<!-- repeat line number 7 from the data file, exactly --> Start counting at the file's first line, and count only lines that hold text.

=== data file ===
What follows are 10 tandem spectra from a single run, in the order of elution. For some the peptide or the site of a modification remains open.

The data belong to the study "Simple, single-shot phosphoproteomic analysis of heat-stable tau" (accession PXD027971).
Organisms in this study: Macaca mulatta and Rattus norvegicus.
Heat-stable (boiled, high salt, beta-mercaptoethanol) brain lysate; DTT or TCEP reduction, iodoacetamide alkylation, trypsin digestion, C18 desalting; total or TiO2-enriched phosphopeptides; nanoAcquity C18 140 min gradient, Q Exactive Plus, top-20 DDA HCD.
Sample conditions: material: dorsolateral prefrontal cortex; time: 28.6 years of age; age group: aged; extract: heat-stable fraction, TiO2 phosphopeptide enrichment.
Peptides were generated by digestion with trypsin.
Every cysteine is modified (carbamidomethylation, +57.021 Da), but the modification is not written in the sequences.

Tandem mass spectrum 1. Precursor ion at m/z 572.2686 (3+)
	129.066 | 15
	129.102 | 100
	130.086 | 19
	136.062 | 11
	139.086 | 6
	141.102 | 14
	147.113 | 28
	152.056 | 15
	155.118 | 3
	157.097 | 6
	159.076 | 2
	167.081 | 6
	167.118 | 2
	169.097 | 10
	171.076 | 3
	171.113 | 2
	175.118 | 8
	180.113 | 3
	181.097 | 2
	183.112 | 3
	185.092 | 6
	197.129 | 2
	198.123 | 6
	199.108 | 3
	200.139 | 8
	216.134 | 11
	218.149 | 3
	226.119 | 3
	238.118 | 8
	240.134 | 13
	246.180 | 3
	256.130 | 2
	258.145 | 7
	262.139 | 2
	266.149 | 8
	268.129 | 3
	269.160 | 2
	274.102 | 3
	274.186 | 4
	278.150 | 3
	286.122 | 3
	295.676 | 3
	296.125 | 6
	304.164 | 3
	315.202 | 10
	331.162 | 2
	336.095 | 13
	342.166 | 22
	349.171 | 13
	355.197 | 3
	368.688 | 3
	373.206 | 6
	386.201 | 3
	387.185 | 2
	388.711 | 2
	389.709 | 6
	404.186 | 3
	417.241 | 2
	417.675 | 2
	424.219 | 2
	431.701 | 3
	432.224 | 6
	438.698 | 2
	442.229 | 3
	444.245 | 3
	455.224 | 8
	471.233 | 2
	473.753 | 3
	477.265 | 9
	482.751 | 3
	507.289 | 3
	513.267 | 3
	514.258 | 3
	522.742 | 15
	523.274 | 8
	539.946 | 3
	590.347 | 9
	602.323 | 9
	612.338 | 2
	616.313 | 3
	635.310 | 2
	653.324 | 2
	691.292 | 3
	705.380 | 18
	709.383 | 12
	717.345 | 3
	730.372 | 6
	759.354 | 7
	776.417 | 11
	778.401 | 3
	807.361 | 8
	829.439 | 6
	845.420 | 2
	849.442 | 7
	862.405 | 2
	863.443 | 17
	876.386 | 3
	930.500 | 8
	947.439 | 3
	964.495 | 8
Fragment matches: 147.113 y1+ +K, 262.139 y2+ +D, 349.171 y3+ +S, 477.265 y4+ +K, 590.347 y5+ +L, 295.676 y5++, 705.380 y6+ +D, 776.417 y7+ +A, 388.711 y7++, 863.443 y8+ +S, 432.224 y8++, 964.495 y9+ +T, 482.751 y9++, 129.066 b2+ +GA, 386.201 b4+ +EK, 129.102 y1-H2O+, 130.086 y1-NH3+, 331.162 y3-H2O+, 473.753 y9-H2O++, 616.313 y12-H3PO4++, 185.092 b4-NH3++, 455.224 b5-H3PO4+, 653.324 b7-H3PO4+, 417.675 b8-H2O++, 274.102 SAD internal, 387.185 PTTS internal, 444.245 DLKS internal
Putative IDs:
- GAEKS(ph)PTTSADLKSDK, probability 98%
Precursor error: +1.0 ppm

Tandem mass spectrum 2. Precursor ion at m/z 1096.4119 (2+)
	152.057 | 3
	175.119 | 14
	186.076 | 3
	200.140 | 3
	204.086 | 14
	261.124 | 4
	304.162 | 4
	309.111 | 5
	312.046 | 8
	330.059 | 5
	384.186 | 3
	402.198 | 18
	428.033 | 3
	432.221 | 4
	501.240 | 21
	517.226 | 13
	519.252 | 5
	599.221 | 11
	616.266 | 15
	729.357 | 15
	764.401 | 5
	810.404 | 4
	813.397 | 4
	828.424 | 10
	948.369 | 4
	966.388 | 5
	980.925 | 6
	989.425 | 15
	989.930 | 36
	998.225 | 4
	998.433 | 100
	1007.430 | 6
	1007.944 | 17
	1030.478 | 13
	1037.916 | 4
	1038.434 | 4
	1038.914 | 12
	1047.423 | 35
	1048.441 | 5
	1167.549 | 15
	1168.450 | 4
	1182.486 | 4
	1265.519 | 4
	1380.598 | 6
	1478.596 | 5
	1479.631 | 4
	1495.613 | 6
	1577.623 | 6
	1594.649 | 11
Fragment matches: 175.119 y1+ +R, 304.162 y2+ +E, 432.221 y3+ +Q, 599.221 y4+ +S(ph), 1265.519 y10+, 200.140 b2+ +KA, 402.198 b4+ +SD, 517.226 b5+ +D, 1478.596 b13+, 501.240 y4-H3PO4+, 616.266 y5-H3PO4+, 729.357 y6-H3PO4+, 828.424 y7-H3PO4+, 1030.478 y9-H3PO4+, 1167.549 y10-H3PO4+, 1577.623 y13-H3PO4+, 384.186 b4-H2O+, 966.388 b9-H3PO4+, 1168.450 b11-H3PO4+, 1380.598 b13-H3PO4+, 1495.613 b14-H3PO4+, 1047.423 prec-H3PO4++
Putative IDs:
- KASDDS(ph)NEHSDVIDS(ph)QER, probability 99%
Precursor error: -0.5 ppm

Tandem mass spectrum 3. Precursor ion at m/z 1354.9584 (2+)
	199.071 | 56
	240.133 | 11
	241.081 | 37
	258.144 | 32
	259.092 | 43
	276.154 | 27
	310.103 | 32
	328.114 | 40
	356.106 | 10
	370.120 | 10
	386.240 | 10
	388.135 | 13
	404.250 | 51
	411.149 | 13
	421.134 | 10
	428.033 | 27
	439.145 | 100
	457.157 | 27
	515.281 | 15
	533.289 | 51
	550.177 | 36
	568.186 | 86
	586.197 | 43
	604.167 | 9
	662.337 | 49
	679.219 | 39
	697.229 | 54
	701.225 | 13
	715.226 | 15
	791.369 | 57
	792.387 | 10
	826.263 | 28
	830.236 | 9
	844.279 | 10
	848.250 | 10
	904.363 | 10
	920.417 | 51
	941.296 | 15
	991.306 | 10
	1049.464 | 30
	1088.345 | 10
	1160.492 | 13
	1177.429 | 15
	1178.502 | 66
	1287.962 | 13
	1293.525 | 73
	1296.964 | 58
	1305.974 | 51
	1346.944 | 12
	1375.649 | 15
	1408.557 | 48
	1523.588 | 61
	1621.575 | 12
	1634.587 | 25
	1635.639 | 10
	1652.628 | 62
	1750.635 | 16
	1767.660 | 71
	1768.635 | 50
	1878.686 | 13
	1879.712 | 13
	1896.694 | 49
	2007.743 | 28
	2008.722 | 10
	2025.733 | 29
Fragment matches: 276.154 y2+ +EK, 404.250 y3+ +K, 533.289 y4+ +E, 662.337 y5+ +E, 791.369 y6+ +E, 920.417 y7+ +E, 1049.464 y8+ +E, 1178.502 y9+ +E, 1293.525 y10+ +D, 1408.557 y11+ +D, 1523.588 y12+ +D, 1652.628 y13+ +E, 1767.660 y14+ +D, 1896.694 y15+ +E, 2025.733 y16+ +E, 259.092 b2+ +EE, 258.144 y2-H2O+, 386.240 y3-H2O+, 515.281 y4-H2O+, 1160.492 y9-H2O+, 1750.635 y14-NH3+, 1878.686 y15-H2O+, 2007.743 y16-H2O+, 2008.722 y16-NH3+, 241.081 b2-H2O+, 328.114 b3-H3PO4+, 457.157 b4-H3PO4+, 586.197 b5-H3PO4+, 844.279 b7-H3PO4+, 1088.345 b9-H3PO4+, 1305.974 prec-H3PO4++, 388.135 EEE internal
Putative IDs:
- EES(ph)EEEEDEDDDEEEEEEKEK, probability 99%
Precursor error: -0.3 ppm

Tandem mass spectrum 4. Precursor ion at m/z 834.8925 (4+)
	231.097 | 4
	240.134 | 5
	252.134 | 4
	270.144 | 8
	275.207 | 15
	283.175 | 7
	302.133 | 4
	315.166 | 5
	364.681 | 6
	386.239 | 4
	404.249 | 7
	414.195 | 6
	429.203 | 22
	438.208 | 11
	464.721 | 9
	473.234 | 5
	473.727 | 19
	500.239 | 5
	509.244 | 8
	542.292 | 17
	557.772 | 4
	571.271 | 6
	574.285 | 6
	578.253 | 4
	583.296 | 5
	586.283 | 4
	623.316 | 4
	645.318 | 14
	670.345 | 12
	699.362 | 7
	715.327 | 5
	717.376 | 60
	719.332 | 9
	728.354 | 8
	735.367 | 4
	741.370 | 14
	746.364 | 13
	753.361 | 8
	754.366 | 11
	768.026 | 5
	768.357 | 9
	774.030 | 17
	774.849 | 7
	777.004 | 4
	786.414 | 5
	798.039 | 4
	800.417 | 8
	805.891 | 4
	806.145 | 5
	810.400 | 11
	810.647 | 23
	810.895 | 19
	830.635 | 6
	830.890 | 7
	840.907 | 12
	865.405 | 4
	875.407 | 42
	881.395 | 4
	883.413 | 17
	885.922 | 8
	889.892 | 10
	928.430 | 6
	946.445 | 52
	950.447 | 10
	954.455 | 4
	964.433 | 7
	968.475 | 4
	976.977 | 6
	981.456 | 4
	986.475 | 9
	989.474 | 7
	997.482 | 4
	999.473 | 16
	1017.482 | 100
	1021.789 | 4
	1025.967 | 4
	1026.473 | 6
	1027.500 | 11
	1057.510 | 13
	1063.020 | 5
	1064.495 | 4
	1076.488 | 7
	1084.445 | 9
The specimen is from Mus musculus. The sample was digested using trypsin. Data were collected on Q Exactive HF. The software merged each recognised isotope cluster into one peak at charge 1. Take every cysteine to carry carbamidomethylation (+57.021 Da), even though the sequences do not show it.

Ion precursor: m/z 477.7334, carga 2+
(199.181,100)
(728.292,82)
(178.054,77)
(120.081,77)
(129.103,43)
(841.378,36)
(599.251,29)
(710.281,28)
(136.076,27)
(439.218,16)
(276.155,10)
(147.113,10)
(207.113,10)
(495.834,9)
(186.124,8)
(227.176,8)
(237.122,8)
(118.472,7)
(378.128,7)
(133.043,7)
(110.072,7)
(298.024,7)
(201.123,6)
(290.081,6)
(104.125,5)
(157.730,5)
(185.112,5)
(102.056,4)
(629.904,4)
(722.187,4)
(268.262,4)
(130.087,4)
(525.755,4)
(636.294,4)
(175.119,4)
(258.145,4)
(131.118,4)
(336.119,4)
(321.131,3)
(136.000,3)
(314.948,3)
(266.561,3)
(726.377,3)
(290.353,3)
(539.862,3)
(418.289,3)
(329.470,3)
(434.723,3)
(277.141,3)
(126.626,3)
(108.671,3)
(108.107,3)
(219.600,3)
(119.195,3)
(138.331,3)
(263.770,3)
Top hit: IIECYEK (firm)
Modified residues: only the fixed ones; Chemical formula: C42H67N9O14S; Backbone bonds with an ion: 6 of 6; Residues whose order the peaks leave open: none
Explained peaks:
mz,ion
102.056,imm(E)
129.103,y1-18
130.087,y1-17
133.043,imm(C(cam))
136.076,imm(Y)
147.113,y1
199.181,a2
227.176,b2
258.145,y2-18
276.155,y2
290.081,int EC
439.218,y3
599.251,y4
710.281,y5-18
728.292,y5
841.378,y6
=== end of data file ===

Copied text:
Every cysteine is modified (carbamidomethylation, +57.021 Da), but the modification is not written in the sequences.